With the death of his father, his material situation deteriorates even more. Stanisław was starving, he tried to seize any work, he even worked in slaughterhouses. Nevertheless, he happened to meet significant figures for the Chicago Renaissance and finally entered the artistic circles.
Among others, Ben Hecht, who met Szukalski in 1914, and who wrote about the artist in his autobiography “A Child of the Century”: “For twenty years my friend … experienced disasters which would have killed off a dozen businessmen. Sickness, poverty and hunger yipped everlasting at his heels. … during his struggles he heard only the catcalls of critics and the voices of derision. Yet when I saw him in 1934, I saw a man who had feasted on power and whose eyes smiled with triumph.”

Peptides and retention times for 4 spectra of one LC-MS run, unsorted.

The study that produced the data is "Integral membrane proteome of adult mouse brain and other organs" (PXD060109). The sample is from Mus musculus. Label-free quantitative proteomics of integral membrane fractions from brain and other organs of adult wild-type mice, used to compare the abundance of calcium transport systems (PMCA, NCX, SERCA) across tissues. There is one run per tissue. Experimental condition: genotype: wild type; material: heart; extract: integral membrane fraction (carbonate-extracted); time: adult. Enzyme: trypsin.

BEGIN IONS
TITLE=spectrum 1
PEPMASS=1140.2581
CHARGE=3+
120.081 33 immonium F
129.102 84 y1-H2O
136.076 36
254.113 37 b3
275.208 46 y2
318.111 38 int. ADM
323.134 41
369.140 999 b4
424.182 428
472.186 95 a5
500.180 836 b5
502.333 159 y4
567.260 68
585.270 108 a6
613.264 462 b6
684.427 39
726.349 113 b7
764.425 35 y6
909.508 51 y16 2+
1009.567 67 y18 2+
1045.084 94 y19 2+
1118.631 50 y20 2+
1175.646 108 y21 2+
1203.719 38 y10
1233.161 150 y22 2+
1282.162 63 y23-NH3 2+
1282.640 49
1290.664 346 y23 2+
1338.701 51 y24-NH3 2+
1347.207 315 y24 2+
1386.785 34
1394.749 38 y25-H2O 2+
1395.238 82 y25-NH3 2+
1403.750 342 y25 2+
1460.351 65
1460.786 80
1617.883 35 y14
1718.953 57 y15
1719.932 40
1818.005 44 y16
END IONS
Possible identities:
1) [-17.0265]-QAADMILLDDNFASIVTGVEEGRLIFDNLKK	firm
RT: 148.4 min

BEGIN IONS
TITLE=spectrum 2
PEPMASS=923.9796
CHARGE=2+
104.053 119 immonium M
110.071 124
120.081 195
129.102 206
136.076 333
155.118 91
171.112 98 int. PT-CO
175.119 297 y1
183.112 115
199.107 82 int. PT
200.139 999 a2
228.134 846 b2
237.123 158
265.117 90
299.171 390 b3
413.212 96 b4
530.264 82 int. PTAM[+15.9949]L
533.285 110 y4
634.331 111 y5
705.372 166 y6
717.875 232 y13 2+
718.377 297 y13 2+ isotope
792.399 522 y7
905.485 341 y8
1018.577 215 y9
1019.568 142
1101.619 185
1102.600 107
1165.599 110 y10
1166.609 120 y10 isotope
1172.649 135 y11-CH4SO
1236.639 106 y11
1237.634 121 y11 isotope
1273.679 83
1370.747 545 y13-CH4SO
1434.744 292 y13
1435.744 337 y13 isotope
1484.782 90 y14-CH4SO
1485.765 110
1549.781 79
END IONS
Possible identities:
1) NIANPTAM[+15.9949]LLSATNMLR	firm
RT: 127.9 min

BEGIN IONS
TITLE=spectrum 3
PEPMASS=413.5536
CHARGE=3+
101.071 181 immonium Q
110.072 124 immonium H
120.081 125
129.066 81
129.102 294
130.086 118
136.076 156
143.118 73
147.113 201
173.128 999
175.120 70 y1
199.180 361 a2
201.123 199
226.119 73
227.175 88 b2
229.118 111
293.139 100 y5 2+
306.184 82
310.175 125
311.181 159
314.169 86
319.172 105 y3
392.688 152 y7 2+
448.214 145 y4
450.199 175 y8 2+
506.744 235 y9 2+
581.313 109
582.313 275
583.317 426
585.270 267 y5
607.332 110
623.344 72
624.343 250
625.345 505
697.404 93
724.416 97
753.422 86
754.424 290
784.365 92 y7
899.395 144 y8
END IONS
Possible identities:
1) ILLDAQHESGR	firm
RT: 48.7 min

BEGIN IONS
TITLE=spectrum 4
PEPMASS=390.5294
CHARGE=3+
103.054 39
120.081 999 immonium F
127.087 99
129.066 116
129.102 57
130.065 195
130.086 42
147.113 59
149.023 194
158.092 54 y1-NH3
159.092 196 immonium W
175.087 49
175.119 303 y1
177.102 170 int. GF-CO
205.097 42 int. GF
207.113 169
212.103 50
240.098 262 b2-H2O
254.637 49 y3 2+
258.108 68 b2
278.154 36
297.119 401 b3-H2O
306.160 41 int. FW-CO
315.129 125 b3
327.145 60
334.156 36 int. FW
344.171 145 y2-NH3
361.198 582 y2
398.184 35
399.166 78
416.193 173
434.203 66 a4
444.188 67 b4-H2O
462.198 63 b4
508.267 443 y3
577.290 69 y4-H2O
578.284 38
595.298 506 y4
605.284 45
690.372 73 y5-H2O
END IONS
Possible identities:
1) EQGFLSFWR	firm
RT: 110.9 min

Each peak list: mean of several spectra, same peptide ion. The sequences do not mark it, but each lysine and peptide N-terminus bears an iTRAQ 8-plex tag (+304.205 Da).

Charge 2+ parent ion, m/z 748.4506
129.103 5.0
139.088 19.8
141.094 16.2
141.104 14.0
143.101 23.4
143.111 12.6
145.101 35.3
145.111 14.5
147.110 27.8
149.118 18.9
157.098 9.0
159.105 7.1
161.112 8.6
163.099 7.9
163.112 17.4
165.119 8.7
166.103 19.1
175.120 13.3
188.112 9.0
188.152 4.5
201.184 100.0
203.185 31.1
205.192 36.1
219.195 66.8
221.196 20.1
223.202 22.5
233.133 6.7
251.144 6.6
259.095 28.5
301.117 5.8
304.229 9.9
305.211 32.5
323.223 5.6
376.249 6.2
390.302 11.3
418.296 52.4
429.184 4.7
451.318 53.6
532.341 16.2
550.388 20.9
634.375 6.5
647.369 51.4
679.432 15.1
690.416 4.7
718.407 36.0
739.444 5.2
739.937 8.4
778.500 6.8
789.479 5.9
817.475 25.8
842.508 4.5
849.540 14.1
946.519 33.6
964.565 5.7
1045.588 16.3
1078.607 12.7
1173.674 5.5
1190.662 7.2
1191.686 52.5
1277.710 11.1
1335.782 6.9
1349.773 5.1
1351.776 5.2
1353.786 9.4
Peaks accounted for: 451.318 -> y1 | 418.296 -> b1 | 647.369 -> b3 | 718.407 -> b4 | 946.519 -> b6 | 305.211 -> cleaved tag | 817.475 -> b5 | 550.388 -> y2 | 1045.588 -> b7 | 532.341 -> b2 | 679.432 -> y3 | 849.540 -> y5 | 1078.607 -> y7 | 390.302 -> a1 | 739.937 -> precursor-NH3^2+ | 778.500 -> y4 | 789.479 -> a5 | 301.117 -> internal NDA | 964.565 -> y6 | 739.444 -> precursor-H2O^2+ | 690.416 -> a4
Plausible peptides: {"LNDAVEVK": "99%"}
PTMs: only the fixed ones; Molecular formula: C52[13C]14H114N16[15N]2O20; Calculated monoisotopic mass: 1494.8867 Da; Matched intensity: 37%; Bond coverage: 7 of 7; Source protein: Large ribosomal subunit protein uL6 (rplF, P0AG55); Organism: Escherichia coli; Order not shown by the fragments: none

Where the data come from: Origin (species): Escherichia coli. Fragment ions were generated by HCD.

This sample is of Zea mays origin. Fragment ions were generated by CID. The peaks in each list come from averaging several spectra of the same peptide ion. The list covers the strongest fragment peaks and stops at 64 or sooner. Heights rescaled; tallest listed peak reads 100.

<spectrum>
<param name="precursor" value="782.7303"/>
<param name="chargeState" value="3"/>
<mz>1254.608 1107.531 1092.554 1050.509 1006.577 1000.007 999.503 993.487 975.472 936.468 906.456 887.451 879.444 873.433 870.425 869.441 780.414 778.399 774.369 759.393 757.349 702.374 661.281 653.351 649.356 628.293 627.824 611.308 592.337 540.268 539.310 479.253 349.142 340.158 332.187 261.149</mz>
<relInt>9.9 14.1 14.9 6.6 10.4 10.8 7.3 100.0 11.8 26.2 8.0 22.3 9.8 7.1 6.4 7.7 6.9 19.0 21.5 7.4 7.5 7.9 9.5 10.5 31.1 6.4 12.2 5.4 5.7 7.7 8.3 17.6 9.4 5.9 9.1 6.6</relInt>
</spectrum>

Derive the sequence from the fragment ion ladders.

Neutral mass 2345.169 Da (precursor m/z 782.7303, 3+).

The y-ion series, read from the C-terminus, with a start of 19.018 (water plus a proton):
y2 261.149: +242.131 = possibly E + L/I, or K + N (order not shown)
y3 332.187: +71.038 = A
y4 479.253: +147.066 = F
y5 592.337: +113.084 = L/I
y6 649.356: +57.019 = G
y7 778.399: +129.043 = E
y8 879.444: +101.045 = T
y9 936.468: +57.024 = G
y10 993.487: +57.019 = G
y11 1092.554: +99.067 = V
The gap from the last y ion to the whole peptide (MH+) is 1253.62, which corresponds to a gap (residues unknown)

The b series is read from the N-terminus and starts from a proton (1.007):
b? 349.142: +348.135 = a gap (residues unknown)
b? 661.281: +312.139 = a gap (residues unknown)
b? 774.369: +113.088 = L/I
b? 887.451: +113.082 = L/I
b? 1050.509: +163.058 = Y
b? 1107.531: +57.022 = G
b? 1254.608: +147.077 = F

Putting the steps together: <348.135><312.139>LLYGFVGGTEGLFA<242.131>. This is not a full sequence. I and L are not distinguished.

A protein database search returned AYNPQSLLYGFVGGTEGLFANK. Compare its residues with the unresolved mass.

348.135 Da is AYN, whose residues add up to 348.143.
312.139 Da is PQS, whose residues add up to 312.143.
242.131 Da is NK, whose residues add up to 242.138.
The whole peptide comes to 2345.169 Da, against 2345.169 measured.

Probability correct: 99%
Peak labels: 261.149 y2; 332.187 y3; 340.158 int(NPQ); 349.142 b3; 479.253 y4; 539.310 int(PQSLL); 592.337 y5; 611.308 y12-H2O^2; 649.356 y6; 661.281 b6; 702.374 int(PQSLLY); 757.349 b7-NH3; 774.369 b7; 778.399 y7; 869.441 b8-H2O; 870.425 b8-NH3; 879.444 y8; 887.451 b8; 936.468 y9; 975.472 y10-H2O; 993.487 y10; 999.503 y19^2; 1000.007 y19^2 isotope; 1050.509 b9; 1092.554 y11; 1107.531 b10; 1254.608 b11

Tagore. Szukalski. NAC
Tagore by Szukalski. NAC, 1929

Hindu threads

In 1917, Szukalski met the Nobel laureate, the Hindu poet Rabindranath Tagore. Rabindranath was a prose writer, philosopher, composer, painter, and teacher. Szukalski, at his invitation, was to organize an institute of fine arts in India. Szukalski also carved a portrait of Tagore, the copy by an Indian sculptor – was placed at the University of Calcutta.

According to the Tagore proposal, the artist tried to get to India at the invitation of Rabindranath. Unfortunately, the repeated fate of Szukalski happened, everything seemed to be according to the plan but at the very last moment, decisions independent from him ruined the artistic development.